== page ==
Reg Hill

Reginald Eric[3][4] "Reg" Hill (16 May 1914[5] – 1999[6]) was an English model-maker, art director, producer, and freelance storyboard artist. He is most prominently associated with the work of Gerry Anderson.

Reg Hill
Hill on the set of Four Feather Falls in 1960
Born(1914-05-16)16 May 1914
Died1999 (aged 85)
Surrey, England, UK
ResidenceWeybridge, Surrey[1]
OccupationTelevision producer, film and television production designer
Years active1950s–1988
EmployerLew Grade
OrganizationAP Films
Spouse(s)Lily (known to be married to Reg Hill during 1977)[2]

Early life

Born on 16 May 1914,[5] Hill started his working life during the 1930s in the display department of a London wholesale grocer before progressing to a role of advertising designer. He obtained a private pilot's licence in June 1939. Hill served in the Royal Air Force during the Second World War, spending time at Benson in Oxfordshire as an airframe fitter instructor. After the war ended, he was posted to Germany and, on his return, flew a Avro Lancaster from Germany to England.


After returning to England, Hill joined National Interest Picture Productions as a designer for British Army, RAF and other government-made films, working as a model maker and animator. He also used his artistic and design skills as a commercial artist creating paper cut-out model books (three-dimensional flight aircraft and other working models), jigsaw puzzles, greeting cards, the gunfire featured in the film The Dam Busters (1955), and more.

Involvement with Gerry Anderson

In 1954, while working as an artist at Pentagon Films, Hill met the animator Gerry Anderson, who had just formed, in partnership with Arthur Provis, the production company Anderson-Provis (AP) Films. Hill became the company's production designer. Initially based in Taplow, the new company produced a range of adverts for TV, including the "Blue Cars" advert starring Nicholas Parsons. During quiet periods, Reg worked on a number of other projects, including the TV series The Adventures of Robin Hood (1957), made at Walton Studios.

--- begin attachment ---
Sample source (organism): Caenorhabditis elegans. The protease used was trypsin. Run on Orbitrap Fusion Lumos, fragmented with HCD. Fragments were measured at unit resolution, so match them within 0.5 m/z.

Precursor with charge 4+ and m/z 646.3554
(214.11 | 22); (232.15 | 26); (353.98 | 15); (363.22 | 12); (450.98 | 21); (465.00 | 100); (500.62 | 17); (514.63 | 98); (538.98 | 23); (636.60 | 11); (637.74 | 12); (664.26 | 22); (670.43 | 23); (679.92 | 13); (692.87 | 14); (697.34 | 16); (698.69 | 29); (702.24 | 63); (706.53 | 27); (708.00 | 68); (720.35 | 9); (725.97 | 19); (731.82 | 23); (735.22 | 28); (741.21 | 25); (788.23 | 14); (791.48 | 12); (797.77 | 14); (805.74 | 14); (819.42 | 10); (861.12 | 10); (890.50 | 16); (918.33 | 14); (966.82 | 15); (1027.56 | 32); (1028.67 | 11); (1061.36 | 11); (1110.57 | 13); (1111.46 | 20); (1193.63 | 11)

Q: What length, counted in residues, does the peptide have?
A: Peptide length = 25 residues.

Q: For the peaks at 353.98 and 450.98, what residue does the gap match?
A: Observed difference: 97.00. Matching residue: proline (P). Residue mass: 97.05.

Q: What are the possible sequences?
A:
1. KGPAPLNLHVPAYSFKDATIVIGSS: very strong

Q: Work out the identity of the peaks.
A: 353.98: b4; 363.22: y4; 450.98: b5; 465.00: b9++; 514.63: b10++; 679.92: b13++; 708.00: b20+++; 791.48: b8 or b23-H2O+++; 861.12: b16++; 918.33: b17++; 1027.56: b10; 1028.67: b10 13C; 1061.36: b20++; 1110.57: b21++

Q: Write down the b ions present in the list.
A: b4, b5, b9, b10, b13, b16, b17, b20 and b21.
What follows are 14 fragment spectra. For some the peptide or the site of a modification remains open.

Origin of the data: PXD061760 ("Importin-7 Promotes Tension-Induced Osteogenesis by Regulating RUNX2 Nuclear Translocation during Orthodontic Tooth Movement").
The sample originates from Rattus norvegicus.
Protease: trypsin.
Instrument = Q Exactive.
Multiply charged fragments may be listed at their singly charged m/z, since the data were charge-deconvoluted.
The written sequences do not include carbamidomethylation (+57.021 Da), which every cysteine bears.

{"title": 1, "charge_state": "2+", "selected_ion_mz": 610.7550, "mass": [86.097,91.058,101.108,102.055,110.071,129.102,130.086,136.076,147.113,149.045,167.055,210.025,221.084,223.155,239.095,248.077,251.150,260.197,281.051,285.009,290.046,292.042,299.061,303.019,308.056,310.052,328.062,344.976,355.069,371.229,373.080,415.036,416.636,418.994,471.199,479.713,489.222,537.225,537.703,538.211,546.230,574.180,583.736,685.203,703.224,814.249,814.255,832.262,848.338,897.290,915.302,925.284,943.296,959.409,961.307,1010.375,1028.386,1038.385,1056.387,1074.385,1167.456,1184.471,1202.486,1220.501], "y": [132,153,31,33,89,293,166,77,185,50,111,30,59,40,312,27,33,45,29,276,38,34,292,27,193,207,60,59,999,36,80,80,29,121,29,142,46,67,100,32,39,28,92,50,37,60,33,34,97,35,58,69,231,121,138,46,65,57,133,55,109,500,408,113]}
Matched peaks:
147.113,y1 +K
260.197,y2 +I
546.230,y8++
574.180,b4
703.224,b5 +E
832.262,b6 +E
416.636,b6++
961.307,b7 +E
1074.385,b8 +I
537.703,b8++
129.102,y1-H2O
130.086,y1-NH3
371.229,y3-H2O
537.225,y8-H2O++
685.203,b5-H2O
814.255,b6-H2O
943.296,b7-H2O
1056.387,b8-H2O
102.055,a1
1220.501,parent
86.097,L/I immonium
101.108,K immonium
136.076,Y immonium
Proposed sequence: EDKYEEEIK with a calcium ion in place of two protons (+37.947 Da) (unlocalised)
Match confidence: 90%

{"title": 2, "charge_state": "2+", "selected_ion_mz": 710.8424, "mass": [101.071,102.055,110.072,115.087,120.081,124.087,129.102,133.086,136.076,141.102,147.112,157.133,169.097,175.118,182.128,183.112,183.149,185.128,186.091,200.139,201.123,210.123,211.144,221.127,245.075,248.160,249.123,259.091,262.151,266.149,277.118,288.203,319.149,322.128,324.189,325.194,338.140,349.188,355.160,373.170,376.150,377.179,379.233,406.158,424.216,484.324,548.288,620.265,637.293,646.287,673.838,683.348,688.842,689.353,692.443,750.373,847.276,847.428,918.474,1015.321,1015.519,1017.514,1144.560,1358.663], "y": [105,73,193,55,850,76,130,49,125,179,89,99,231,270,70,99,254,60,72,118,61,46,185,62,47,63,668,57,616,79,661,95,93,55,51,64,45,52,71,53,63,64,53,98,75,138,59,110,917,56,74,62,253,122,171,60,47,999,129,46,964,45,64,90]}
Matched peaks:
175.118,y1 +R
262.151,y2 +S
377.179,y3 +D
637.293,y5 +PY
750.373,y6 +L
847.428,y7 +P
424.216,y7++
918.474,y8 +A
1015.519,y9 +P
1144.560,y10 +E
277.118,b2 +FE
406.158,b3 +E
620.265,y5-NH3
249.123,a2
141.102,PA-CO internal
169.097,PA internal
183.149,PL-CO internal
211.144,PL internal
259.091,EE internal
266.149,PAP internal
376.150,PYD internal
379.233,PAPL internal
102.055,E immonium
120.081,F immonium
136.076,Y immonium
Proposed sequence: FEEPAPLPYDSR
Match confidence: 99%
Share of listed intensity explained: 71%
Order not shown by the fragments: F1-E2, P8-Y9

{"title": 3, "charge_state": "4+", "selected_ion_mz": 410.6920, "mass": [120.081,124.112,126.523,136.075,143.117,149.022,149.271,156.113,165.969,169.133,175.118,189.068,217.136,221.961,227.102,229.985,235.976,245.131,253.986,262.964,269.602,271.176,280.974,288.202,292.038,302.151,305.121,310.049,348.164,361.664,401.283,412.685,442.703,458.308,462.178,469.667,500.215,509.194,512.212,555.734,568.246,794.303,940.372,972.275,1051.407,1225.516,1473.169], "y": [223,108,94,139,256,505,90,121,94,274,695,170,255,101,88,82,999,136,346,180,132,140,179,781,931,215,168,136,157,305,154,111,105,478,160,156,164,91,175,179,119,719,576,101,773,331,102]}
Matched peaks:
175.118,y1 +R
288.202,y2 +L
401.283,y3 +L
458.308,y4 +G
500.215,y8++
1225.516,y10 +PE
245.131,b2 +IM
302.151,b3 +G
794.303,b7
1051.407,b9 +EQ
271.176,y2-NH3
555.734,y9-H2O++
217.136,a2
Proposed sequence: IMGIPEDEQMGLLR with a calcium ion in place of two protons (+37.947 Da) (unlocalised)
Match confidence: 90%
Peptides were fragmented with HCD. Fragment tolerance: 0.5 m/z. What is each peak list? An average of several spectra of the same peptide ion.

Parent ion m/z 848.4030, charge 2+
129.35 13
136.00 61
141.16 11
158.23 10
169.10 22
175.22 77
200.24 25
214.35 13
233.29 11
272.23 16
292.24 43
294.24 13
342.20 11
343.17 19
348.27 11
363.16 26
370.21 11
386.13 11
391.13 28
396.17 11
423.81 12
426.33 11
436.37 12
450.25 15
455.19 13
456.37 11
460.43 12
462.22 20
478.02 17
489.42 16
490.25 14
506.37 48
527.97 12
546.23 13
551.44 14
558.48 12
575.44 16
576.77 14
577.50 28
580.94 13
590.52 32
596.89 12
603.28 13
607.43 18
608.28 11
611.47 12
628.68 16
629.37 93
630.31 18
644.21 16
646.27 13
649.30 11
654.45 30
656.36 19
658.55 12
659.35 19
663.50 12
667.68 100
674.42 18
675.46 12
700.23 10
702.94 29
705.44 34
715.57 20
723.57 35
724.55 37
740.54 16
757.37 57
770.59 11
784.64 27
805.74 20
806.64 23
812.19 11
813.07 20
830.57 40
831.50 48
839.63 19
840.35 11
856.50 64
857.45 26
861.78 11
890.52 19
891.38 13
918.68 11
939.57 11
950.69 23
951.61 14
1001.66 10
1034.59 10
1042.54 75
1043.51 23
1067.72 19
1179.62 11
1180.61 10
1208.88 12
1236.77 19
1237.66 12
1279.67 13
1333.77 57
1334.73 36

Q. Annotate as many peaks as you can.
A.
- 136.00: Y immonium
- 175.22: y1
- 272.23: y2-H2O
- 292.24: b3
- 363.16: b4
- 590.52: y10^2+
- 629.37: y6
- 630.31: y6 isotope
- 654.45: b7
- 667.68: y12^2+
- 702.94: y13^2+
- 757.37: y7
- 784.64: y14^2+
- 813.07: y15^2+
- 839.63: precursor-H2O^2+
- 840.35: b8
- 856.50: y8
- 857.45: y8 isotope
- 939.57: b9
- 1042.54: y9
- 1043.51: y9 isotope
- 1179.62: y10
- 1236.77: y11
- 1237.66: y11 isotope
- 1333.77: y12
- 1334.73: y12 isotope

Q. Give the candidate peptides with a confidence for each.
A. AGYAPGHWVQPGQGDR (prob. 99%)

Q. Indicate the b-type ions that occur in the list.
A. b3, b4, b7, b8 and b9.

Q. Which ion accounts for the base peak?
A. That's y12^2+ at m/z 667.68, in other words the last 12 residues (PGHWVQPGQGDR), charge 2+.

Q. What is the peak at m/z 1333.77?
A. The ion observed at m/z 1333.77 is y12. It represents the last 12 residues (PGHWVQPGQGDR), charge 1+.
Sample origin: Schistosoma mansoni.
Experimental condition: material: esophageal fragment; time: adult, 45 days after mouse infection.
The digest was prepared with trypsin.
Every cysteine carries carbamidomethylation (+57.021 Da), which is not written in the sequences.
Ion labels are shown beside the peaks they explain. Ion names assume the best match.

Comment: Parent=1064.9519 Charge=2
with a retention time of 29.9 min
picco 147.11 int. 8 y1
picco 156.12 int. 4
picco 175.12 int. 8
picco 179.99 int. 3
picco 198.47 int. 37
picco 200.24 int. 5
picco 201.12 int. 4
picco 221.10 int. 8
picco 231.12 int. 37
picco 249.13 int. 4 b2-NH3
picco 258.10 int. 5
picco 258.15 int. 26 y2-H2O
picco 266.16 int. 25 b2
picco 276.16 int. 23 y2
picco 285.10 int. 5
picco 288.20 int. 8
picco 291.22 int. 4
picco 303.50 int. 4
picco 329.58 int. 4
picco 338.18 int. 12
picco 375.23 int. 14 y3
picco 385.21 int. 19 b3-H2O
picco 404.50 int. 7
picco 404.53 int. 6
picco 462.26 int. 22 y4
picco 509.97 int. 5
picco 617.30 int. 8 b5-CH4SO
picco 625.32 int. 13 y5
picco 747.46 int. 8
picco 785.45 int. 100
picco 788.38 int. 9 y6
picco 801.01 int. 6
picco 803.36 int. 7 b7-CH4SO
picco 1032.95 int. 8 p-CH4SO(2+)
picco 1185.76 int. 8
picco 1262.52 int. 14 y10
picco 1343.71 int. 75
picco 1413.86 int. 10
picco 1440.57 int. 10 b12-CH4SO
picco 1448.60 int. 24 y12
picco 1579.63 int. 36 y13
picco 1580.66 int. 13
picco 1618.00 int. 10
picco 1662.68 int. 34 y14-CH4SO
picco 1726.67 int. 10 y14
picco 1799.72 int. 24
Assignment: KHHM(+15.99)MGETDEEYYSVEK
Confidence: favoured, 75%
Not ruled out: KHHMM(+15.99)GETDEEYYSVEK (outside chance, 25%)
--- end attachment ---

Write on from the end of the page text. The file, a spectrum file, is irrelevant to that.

AP Films was approached by Roberta Leigh to produce animated programmes for TV, a collaboration that resulted in The Adventures of Twizzle and Torchy the Battery Boy towards the end of the 1950s.[7] Hill worked in all things artistic, from set and puppet design to special effects. This collaboration ended, and the production of new programs commenced, with Four Feather Falls, a Western featuring the voice of Nicholas Parsons as Sheriff Tex Tucker. During these early years, Hill was also involved in producing Anderson's low-budget film, Crossroads to Crime (1960).

Employed by Lew Grade

In 1962, AP Films was bought by Associated Television director Lew Grade,[8] and in 1966 was renamed "Century 21 Productions". It would subsequently become "Group 3 Productions" in 1972 (named after its three founders: Gerry Anderson, Sylvia Anderson, and Hill), and "Gerry Anderson Productions" in 1975. Grade's purchase of AP Films was immediately followed by Supercar, for which Hill designed the characters, vehicles, and sets, and also wrote a number of episodes. This set the tone for future productions and Anderson's move into science-fiction adventure TV series.

A line of successful puppet and live-action TV series followed: Fireball XL5, Stingray, Thunderbirds, Captain Scarlet and the Mysterons, Joe 90, The Secret Service (which combined puppetry with live action), UFO (produced mostly in live action), The Protectors and Space: 1999. During this time, whilst taking on various roles as art director, producer and executive producer, Hill continued to be involved in series concepts and vehicle, character and set design.

Additionally, Hill contributed to the Thunderbirds films Thunderbirds Are Go (1966) and Thunderbird 6 (1968). He also worked as a designer on Doppelgänger, a 1969 film also known by the title Journey to the Far Side of the Sun.

Later years

In 1977, following the completion of the second series of Space: 1999, Gerry Anderson Productions was dissolved. Hill entered semi-retirement, but continued to work as a storyboard artist on a range of films including Pink Floyd The Wall, Gunbus, Outland, Octopussy, The Last Days of Pompeii, Supergirl, Superman and Superman II. Following full retirement, he died in Surrey during the fourth quarter 1999 at the age of 85.[9]




  • Bignell, Jonathan (2011), "Anything Can Happen in the Next Half-Hour: Gerry Anderson's Transnational Science Fiction", in Hochscherf, Tobias; Leggott, James (eds.), British Science Fiction Film and Television: Critical Essays, McFarland & Company, pp. 73–84, ISBN 978-0-7864-4621-6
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